S.Africa will clamp down on mines unrest: minister
South Africa said Friday said it will no longer tolerate growing unrest in its key mining sector and will act against incitement and threats of violence at gold and platinum mines.
“Our government will not tolerate these acts any further,” Justice Minister Jeff Radebe told journalists, saying measures had been put in place to bring the situation under control.
“Illegal gatherings, the carrying of dangerous weapons, incitement as well as threats of violence against anyone in the affected areas will be dealt with accordingly,” he said, saying such acts violated legislation.
“Law enforcement agencies will not hesitate to arrest those who are found to have contravened legislation governing all these acts.”
South Africa has been battling to rein in growing wildcat action on mines since production at global giant Lonmin’s platinum mine in Marikana was shut down more than a month ago in a deadly strike that has killed 45 people.
The unrest has spilled over to nearby Anglo American Platinum (Amplats) which is the world’s top producer of the precious metal.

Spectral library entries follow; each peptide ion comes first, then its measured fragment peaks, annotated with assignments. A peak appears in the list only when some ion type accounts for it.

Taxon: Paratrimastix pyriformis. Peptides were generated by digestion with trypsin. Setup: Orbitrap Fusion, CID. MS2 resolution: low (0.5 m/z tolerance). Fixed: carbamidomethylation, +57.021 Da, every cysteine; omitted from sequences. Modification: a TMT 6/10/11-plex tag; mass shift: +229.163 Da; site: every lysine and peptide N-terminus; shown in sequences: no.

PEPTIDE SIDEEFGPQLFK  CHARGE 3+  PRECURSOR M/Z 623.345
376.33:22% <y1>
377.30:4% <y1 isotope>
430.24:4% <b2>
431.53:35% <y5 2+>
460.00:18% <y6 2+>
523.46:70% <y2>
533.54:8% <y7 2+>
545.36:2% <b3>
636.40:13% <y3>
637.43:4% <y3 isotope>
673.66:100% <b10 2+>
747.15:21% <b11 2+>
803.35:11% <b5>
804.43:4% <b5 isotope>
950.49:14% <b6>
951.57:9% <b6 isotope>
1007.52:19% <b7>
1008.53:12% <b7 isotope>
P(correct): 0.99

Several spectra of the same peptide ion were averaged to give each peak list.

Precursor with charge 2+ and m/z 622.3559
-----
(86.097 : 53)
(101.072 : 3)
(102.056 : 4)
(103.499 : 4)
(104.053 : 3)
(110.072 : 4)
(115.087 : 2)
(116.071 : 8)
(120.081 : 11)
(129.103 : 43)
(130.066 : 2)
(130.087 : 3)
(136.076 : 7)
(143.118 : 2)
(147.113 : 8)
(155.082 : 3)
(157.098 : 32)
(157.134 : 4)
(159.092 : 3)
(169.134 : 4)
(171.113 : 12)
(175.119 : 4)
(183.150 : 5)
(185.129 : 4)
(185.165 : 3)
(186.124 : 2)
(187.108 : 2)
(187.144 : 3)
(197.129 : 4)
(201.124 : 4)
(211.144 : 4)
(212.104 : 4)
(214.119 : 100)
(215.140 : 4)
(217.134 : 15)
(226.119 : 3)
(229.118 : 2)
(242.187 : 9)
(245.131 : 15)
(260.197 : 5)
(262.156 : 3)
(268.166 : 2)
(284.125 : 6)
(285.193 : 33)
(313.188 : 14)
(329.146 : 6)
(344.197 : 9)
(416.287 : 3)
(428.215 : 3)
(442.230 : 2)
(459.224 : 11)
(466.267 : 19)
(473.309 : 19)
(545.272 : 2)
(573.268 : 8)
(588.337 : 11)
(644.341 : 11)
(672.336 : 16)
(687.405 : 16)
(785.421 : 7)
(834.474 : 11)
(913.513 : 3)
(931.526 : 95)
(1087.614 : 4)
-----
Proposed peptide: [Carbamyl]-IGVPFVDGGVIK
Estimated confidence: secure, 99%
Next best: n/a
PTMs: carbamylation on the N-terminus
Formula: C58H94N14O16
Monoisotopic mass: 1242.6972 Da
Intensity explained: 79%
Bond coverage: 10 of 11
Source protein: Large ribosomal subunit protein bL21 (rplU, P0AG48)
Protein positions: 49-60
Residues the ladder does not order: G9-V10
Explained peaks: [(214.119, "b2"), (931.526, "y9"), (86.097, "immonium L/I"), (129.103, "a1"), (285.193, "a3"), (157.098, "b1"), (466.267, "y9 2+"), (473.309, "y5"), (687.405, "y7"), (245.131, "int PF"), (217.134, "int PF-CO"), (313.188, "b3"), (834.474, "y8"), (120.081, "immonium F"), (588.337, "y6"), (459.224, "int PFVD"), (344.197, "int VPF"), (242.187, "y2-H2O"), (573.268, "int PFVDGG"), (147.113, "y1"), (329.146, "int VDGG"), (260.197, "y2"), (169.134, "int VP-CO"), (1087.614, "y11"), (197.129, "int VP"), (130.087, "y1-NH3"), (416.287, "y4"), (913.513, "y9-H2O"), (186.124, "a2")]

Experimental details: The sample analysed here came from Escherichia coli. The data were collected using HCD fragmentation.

On Wednesday, the company shut five of its mines in the Rustenburg platinum belt over safety fears after threats on staff going to work.
The gold sector has also been affected with 15,000 miners having downed tools since Sunday at Gold Fields near Johannesburg.
The stayaways have taken on an increasingly militant tone with strikers vowing to retaliate against workers who do not join their go-slows over demands for wage hikes.
“This government recognises that if the current situation continues unabated it will make it even harder to overcome our challenges of slow economic growth, high unemployment, poverty and inequality,” said Radebe.
The backbone of South Africa’s economy, the mining industry directly hires around 500,000 people and contributes up to nearly one fifth of GDP when related activities are included.